• Practice go-arounds and missed approaches so that you are comfortable with the procedures when needed. Remember to establish personal minimums for all types of operations, including go-arounds and missed approaches.
  • Use effective single-pilot resource management or crew resource management. A stabilized approach begins with an effective approach briefing. Ensure that you understand critical aspects of the approach, such as the minimum safe altitude, hazards, approach conditions, and missed approach procedures.
  • Do not allow perceived operational pressures (for example, from air traffic controllers, passengers, etc.), continuation bias, or last-minute runway changes to influence your decision to execute a go-around; if your approach is not stabilized, go around. • Never attempt to “save” an unstabilized approach. If the approach becomes unstabilized, conduct an immediate go-around. Remember, when two pilots are on duty, either crewmember may call for a go-around at any time.

 Read more… (SAFE CFI-PRO™)

“I don’t have much tolerance for minimum standards (on a CFI checkride),” DPE and SAFE Board member Mike Garrison said in the discussion. “That’s exactly why SAFE was formed; to raise standards and raise professionalism in the flight instruction community.”

Ziesenitz decried “shade tree CFIs” who don’t keep up with the rapid changes in aviation, and fail to set and enforce high standards. “So if you cut corners, that’s what your student will see as the standard,” he said.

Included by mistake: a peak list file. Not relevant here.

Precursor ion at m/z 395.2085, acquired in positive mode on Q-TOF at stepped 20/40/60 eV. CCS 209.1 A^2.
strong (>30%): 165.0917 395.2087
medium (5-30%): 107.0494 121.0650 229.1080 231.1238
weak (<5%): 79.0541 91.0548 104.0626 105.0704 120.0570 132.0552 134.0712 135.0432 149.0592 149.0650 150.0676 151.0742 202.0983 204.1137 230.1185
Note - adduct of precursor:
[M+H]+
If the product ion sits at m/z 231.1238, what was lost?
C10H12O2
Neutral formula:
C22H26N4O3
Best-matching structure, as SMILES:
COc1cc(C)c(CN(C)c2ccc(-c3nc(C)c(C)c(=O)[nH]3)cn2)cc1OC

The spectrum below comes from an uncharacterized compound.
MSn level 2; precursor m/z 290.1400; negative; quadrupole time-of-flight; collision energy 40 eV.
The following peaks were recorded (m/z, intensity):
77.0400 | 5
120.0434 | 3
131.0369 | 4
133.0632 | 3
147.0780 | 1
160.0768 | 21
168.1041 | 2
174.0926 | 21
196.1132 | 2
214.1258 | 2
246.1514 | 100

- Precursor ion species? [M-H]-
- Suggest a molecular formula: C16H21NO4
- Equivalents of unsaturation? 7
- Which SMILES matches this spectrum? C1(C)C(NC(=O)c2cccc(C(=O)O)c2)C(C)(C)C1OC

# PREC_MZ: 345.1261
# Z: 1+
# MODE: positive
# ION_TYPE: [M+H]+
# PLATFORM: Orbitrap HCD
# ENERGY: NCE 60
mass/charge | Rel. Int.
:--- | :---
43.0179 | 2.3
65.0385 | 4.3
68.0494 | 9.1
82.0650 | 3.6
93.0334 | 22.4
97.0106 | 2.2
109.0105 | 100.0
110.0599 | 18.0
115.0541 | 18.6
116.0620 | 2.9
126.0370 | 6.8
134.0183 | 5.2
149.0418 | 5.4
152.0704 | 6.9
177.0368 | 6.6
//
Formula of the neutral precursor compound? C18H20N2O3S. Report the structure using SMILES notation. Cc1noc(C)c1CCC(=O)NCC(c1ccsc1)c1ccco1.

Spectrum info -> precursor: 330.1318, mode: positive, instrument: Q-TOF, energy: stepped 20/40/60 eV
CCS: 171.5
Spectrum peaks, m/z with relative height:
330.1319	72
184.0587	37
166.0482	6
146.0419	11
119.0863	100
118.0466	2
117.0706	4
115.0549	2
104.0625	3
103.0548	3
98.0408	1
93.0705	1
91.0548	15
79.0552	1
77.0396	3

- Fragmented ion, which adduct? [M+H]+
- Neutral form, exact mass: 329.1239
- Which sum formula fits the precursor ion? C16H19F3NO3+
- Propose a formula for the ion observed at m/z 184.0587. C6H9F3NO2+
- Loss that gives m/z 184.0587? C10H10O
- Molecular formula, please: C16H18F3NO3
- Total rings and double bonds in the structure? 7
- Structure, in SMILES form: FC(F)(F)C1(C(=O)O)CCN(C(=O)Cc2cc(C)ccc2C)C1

Other recommendations included focusing more strongly on risk management, and flight control fundamentals, also known as “the basics.” Another common problem is recommending CFIs who do not make use of the almost step-by-step guidance in the CFI PTS or the new Airman Certification Standards for pilots. Increased emphasis on ADM, especially since publication of the new ACS publications, was a hot topic for the examiners. Also mentioned was the free SAFE CFI Toolkit as a resource to get training hours and endorsements correct for “test day”

Other TV presentations done in the SAFE TV studio during Sun ‘n Fun and at other times will be available on the SAFE YouTube channel soon.

Read more… (FAA Drug Tests)

The NTSB had asked for the tests to compare the prevalence of OTC, prescription and illicit drug use among pilots not involved in accidents with those in fatal accident, where drug analyses are routine. The NTSB said recent post-mortems have shown more trace amounts of medications and drugs, although accident causes were not medically related.

SAFE and the other GA groups are asking the FAA to instead focus its resources on educating pilots about harmful drugs identified in toxicology reports and point them to safe alternatives. The groups also call for the FAA to develop a comprehensive list of medications and publish it online.